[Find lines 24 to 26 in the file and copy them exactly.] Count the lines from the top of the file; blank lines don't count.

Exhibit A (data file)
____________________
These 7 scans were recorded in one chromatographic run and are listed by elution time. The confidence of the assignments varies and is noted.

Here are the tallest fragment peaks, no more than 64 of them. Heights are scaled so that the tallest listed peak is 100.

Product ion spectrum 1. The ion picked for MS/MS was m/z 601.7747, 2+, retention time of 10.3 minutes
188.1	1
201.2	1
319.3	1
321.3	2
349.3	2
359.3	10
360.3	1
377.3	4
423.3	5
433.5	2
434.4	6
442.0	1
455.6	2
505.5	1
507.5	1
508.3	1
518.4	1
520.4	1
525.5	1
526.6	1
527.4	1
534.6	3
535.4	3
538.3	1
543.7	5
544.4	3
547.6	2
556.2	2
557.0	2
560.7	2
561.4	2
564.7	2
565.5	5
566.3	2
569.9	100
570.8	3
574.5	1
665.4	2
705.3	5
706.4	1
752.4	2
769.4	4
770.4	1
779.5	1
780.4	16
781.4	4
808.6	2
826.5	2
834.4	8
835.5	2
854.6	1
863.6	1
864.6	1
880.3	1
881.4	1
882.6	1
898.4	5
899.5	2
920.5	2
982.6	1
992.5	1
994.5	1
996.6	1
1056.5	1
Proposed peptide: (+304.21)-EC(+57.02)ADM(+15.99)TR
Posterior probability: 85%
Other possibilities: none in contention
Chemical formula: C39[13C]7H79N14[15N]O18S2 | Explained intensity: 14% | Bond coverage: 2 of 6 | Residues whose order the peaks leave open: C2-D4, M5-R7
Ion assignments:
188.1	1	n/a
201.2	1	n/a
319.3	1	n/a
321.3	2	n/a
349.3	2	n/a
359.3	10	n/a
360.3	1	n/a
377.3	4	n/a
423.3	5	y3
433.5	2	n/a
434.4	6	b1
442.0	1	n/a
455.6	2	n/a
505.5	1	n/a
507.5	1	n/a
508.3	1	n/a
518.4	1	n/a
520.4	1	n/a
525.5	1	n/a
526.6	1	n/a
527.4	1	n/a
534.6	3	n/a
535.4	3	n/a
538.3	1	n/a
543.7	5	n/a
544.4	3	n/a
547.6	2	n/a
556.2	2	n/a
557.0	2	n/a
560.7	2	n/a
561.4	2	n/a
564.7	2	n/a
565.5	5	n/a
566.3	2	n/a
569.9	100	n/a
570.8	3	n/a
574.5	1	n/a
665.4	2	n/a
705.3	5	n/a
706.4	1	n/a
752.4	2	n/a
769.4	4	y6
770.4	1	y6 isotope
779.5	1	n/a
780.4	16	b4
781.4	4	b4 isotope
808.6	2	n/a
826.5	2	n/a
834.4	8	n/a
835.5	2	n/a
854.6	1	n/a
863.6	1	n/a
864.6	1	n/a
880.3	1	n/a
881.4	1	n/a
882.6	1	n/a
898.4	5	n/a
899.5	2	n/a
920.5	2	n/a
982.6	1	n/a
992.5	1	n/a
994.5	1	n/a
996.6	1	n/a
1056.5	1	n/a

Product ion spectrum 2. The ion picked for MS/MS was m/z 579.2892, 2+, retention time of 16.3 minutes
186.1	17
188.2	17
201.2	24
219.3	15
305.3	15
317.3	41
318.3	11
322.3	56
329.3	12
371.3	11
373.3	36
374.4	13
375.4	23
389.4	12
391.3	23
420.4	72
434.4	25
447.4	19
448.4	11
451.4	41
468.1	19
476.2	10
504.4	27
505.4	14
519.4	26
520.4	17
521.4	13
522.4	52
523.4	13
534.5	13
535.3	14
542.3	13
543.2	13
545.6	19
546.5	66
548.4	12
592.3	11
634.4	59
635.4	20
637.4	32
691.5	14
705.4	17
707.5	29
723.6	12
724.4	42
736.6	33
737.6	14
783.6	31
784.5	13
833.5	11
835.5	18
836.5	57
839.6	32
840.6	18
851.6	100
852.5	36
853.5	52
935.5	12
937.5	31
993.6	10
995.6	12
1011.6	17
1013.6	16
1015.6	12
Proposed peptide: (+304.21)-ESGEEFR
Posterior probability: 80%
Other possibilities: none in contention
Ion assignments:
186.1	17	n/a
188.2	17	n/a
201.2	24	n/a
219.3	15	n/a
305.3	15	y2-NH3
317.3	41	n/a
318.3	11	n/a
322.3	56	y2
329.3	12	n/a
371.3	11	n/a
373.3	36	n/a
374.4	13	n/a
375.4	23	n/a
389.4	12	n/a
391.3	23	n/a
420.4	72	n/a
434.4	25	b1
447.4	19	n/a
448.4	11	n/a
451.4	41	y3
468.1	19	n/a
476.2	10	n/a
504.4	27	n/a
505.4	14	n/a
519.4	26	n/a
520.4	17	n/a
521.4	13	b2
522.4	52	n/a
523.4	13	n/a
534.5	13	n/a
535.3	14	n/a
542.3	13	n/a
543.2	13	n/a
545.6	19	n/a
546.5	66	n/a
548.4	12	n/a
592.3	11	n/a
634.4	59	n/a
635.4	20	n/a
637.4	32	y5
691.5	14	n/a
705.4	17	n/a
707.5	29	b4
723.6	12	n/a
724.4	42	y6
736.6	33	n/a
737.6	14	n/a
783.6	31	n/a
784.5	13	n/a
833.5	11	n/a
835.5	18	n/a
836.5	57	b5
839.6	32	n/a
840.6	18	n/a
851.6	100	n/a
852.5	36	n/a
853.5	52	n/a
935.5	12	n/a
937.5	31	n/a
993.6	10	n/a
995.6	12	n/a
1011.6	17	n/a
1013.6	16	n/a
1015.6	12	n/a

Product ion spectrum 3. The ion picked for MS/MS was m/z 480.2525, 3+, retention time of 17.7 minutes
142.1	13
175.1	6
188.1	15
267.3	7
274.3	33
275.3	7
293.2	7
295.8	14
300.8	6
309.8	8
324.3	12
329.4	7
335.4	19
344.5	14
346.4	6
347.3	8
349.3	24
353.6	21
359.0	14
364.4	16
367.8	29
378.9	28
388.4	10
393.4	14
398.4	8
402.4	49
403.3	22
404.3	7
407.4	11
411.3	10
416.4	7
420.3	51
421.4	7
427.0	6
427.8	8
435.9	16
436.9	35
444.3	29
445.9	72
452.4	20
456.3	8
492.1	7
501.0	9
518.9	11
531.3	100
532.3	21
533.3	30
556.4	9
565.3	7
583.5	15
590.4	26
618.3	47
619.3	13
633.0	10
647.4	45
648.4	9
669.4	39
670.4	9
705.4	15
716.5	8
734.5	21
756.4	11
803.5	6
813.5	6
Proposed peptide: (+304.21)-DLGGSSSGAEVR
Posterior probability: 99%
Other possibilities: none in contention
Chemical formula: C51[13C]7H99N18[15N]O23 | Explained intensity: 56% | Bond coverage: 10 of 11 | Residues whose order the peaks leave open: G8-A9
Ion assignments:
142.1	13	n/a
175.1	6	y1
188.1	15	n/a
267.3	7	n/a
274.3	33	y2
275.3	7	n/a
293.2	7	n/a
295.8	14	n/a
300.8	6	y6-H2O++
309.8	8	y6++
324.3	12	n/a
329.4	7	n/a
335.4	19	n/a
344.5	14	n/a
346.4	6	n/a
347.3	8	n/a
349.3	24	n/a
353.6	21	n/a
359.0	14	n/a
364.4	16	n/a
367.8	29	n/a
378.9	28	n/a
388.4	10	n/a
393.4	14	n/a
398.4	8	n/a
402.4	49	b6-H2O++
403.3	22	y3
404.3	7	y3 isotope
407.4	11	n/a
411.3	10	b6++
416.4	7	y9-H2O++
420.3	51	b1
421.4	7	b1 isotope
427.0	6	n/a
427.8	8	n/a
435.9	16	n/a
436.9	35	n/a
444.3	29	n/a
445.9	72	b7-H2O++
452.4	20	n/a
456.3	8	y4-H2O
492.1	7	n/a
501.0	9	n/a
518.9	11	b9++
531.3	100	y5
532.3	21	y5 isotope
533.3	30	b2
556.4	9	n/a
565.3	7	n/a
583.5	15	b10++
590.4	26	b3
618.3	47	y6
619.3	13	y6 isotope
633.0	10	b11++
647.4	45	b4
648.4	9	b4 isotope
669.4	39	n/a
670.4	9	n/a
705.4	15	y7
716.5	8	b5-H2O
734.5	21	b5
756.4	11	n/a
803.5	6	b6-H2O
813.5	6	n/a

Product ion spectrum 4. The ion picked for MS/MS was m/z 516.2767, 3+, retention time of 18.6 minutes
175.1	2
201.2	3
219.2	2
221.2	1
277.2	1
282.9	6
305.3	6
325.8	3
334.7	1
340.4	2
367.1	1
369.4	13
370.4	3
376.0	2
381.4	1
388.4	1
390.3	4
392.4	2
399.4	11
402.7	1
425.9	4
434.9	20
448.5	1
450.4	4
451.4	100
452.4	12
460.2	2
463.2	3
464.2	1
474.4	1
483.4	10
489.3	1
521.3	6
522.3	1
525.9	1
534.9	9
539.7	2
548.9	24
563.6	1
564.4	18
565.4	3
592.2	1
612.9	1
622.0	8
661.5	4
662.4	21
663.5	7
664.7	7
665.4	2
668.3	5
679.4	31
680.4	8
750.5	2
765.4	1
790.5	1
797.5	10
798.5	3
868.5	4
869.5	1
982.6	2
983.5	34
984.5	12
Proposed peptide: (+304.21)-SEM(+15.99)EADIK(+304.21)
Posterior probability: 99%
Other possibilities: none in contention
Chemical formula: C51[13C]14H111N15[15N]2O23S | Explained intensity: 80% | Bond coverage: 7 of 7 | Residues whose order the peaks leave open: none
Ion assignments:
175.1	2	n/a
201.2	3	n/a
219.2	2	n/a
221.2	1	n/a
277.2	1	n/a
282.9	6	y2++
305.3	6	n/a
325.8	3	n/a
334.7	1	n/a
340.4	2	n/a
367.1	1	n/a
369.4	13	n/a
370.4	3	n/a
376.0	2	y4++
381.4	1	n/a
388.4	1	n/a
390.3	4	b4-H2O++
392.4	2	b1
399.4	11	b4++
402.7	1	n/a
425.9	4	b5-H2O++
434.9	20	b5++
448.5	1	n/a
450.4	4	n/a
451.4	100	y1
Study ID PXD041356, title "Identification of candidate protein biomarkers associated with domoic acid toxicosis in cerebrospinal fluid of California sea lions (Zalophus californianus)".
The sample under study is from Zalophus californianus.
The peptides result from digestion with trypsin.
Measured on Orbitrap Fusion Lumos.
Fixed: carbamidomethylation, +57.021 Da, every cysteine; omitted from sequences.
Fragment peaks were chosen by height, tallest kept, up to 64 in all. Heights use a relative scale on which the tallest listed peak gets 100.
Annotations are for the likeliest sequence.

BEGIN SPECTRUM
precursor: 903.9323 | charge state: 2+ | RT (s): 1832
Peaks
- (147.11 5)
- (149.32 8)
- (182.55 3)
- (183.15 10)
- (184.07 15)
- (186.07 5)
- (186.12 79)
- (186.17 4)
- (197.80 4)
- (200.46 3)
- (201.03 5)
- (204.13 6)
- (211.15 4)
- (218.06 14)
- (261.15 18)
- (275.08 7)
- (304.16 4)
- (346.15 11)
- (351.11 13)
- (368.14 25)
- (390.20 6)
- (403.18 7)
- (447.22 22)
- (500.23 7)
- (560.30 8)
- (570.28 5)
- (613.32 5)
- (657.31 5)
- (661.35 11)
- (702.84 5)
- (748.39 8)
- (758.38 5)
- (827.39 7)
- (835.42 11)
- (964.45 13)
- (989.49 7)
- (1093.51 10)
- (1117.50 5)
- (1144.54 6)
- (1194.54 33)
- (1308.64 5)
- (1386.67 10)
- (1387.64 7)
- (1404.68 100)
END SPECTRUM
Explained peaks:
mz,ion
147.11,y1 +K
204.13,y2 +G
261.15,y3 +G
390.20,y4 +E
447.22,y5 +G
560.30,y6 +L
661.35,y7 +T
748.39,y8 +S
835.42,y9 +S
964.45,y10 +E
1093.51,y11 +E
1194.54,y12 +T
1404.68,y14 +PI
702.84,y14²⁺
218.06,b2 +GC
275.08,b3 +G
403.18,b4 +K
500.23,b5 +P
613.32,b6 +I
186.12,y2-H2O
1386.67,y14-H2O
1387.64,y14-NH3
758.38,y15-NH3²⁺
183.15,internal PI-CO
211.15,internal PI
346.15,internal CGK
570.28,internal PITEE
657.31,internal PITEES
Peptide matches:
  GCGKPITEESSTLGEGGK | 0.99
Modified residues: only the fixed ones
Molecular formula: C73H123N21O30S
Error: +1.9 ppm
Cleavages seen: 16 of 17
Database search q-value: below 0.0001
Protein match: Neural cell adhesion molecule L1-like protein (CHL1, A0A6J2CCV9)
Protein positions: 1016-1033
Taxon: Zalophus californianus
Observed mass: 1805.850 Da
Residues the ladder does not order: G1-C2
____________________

527.4	1
534.6	3
535.4	3